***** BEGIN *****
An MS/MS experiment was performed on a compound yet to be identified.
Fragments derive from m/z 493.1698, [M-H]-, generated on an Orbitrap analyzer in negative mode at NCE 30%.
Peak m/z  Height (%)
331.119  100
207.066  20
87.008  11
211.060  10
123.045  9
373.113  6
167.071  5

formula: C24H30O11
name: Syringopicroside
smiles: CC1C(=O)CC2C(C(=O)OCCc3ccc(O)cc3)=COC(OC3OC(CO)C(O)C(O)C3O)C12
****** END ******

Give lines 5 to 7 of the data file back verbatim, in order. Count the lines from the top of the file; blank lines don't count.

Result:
207.066  20
87.008  11
211.060  10